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The Boston Police Department isn’t above the law

Ivan Espinoza-Madrigal and Sophia Hall
The Boston Police Department isn’t above the law
Ivan Espinoza-Madrigal BANNER FILE PHOTO

Central to an open and effective democracy is the ability of the public to access information about government decisions and actions that directly impact their everyday lives. Public records laws govern the public’s right to access government records. Without those laws information-seeking citizens would be left to the whims of various bureaucracies that might not want to share information about their actions. However, even in states with comprehensive public records laws, the public can still struggle to obtain the information it seeks. That is particularly true of the Boston Police Department (BPD) which routinely fails to comply with the Massachusetts Public Records Law.

Earlier this Summer, Lawyers for Civil Rights (LCR) brought a lawsuit to stop BPD from this persistent law-breaking and to force the transparency that the legislature has mandated in the Public Records Law. LCR’s lawsuit arises out of a 2019 public records request to gain insight into the racial impact of BPD employment practices, particularly the progress — or lack thereof — of diversity in employment in BPD’s predominantly white police force. The request also asked for information about matters which LCR is or has actively litigated, like the use of stale records as a rationale for bypassing qualified applicants of color for employment, and the practice of overlooking women of color for promotions in the civilian departments.

LCR filed the civil lawsuit after six months with no response from BPD, despite being required by law to respond within 10 business days. Only after LCR filed the lawsuit did BPD respond to the request for information. If a legal organization that can marshal significant legal resources is unable to access public information from BPD, what hope does a private citizen have? None. In fact, further investigation uncovered that BPD regularly fails to abide by the timelines for public record production — often delaying for months at a time. This year alone, LCR found a record of nearly two dozen additional complaints from individuals who did not receive timely public information from BPD.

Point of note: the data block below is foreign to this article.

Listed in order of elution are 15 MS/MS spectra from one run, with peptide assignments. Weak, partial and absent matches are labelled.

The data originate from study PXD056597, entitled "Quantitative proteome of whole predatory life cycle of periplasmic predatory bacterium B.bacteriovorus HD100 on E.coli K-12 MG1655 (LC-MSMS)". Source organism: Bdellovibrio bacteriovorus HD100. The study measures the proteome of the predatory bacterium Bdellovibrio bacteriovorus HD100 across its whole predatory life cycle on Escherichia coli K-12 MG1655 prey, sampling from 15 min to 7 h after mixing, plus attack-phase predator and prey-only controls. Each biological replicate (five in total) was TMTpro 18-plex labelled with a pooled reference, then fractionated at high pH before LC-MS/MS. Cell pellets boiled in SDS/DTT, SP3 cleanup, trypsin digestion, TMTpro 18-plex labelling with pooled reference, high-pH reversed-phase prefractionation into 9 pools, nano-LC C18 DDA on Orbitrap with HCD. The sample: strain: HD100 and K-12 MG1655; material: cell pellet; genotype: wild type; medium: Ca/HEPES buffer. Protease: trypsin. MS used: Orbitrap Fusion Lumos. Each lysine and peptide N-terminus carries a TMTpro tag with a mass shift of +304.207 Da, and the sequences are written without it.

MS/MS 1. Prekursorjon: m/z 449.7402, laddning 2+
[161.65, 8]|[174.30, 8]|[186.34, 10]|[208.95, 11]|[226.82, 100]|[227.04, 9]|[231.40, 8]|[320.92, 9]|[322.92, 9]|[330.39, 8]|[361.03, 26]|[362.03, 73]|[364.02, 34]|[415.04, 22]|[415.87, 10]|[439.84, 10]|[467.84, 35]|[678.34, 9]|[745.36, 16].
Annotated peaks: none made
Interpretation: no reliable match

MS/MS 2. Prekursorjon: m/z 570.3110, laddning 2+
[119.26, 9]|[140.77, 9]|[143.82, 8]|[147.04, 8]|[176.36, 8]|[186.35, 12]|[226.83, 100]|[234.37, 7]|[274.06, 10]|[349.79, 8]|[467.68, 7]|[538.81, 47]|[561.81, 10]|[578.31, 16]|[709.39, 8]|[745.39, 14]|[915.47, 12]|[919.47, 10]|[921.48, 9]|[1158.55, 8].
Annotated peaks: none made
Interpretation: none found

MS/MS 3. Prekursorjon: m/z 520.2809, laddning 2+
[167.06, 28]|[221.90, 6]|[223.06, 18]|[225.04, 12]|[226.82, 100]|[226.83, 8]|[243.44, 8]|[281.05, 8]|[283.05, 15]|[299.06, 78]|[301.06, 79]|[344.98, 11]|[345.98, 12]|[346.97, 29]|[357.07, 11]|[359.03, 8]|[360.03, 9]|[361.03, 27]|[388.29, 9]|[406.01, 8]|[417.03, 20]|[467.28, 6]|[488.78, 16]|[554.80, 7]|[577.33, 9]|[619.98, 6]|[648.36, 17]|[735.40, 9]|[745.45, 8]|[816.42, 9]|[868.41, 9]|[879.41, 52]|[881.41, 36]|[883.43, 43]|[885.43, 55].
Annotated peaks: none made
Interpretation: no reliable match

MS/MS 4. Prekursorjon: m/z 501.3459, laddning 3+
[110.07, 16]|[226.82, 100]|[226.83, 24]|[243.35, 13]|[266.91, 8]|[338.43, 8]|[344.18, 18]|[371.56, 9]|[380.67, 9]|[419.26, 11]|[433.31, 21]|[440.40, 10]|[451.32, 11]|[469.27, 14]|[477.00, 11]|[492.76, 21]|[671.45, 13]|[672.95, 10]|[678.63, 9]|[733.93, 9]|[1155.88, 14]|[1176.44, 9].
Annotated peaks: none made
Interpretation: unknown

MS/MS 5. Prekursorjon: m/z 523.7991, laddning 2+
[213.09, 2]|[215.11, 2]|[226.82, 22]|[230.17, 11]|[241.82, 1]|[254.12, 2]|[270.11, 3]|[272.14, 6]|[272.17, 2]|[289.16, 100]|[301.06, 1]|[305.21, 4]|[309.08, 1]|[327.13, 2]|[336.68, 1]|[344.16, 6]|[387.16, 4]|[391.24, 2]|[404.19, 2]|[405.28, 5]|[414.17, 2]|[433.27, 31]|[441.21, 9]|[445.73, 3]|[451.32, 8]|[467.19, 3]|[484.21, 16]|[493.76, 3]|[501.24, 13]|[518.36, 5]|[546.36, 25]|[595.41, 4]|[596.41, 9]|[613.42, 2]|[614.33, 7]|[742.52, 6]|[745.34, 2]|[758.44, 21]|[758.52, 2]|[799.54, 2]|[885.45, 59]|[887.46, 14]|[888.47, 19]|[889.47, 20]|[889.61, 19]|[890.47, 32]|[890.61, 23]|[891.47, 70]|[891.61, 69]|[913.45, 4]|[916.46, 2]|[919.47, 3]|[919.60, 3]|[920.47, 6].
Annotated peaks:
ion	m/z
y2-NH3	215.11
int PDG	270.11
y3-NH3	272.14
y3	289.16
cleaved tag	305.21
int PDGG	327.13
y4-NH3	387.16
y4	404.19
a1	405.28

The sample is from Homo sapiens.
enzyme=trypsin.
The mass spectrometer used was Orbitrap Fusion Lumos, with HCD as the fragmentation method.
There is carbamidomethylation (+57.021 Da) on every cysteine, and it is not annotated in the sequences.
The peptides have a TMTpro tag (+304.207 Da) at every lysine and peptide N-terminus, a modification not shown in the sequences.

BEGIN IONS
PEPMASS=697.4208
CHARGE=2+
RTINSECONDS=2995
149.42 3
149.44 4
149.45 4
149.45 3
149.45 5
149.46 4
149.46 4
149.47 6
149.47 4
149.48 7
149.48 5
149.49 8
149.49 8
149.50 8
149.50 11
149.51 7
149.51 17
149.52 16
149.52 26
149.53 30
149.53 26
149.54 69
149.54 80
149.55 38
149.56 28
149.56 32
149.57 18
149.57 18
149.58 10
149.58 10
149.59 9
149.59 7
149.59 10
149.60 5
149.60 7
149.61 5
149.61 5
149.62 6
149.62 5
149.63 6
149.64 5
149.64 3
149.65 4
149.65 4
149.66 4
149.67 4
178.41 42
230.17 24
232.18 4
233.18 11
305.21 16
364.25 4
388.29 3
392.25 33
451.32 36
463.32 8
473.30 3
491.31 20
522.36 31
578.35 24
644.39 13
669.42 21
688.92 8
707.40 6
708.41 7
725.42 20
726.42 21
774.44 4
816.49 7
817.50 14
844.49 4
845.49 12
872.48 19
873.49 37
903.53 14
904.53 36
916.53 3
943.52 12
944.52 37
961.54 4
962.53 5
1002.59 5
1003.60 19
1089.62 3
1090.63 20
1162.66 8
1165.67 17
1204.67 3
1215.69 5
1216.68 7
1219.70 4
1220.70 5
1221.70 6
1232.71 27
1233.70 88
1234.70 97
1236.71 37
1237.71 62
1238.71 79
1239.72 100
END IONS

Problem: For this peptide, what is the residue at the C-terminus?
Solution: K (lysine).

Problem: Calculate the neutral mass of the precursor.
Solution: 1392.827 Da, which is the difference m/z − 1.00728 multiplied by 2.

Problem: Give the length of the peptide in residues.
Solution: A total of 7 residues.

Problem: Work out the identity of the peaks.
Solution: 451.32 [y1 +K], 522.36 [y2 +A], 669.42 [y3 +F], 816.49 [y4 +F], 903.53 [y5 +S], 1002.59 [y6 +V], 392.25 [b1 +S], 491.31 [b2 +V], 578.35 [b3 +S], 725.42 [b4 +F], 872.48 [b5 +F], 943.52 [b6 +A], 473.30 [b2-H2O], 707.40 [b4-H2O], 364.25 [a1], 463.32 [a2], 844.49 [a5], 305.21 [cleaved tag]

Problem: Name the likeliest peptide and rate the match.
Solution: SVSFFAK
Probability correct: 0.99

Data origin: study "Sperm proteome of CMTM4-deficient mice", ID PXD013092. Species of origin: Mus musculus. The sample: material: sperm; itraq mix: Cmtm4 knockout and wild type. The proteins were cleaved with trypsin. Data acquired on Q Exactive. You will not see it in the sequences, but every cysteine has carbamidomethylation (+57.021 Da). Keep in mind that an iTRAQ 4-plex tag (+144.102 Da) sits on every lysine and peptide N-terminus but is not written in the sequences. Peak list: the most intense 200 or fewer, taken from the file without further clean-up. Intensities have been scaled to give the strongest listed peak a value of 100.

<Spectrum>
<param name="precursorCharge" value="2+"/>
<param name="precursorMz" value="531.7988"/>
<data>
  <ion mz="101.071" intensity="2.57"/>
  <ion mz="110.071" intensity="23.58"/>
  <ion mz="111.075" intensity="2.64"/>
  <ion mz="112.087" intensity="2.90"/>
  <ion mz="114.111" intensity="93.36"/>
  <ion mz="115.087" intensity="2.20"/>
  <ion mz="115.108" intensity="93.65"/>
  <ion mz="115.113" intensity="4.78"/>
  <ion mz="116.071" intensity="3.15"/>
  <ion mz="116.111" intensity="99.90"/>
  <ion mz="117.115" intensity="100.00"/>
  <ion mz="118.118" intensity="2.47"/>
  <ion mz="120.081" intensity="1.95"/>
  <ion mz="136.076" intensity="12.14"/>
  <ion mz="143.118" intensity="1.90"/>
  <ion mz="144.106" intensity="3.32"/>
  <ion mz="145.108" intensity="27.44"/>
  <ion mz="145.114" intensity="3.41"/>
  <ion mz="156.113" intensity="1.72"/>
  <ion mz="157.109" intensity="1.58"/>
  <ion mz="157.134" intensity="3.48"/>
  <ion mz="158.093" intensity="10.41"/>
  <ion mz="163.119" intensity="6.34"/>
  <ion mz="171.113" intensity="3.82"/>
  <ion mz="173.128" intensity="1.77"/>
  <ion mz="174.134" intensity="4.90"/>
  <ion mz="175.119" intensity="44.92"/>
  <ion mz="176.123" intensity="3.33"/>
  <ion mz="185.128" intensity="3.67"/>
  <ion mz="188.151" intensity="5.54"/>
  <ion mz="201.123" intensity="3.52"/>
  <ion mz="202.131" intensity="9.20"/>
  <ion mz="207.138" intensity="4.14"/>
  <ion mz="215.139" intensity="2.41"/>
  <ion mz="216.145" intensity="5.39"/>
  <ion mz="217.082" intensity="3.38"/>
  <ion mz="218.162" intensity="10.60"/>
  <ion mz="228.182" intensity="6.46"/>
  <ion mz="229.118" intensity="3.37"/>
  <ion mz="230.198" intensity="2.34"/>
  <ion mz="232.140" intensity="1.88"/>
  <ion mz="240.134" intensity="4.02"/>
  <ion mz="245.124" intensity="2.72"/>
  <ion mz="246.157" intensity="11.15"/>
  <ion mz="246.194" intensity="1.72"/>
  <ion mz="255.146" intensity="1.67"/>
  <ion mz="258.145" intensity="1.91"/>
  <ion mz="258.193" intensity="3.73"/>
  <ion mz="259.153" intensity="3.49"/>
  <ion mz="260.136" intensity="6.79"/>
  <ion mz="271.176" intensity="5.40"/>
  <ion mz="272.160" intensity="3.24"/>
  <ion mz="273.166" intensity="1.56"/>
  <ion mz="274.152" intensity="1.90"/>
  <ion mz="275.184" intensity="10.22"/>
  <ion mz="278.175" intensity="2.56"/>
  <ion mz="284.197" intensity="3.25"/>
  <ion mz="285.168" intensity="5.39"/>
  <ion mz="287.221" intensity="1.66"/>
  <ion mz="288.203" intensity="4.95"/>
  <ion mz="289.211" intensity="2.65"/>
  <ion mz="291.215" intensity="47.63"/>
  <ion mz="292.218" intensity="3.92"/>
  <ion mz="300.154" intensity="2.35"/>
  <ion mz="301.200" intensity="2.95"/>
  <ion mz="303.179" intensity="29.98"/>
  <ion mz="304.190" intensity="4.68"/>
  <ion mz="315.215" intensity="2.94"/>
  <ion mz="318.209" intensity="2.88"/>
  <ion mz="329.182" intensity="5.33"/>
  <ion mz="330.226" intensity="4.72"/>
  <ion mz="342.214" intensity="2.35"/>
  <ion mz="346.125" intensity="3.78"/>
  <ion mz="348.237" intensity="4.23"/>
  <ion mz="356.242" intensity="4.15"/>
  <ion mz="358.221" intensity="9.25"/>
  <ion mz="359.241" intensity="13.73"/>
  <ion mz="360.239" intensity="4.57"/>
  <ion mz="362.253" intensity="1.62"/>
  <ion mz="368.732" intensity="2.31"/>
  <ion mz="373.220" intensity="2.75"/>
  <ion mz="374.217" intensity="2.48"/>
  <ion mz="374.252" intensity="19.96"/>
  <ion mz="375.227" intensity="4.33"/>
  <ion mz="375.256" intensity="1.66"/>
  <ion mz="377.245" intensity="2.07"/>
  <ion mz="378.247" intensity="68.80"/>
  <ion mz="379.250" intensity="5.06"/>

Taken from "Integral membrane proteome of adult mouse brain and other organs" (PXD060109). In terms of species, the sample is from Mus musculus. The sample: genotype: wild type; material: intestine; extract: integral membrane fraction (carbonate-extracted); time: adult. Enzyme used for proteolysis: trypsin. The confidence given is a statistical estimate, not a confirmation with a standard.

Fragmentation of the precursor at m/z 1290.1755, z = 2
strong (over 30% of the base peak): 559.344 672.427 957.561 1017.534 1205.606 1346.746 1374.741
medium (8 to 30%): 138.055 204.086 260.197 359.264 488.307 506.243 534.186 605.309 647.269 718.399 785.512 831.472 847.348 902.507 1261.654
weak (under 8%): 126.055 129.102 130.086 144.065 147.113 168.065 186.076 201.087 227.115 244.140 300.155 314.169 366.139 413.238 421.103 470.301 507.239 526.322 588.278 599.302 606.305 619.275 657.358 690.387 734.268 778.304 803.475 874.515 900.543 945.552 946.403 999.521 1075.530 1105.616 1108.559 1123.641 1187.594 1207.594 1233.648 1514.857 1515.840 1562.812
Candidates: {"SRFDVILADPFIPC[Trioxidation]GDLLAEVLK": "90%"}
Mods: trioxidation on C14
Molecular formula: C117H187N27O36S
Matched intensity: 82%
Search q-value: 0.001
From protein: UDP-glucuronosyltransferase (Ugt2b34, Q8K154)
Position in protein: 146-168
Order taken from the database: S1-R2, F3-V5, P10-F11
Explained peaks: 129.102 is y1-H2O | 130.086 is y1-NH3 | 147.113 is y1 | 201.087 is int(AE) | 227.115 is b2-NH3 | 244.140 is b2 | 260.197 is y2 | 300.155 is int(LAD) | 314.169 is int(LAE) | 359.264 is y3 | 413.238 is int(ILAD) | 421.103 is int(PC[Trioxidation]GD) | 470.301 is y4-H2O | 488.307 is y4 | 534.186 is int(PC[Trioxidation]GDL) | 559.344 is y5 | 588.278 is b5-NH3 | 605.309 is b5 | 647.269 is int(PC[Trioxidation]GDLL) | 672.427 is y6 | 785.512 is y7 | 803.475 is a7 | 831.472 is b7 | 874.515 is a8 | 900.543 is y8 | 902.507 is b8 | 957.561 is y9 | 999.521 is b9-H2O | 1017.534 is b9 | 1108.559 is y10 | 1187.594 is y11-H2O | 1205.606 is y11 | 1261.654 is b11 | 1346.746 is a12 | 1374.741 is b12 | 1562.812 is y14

The Massachusetts Public Records Law should be a simple and powerful way for community members to obtain information about the police department’s actions, but BPD must be held accountable for timely compliance. A meaningful response to a public record inquiry can yield real impact on a community.

For example, as police departments around the country wrestle with racial profiling and diversity in employment, how much does the community actually know about what the BPD is doing on that front? Not much. That is because the BPD, although sworn to uphold the law, itself routinely breaks the law when it comes to providing public records. Transparency is key to easing the tensions between communities of color and law enforcement. If community members are unable to obtain diversity demographics, or any other information, from their police department that tension will never begin to ease.

Transparency is a critical component of accountability, and public record laws empower community members by ensuring that they have access to information about our government’s actions. It should not be permissible for BPD, or any other government actor, to shirk that legal and community responsibility.

Ivan Espinoza-Madrigal is executive director of Lawyers for Civil Rights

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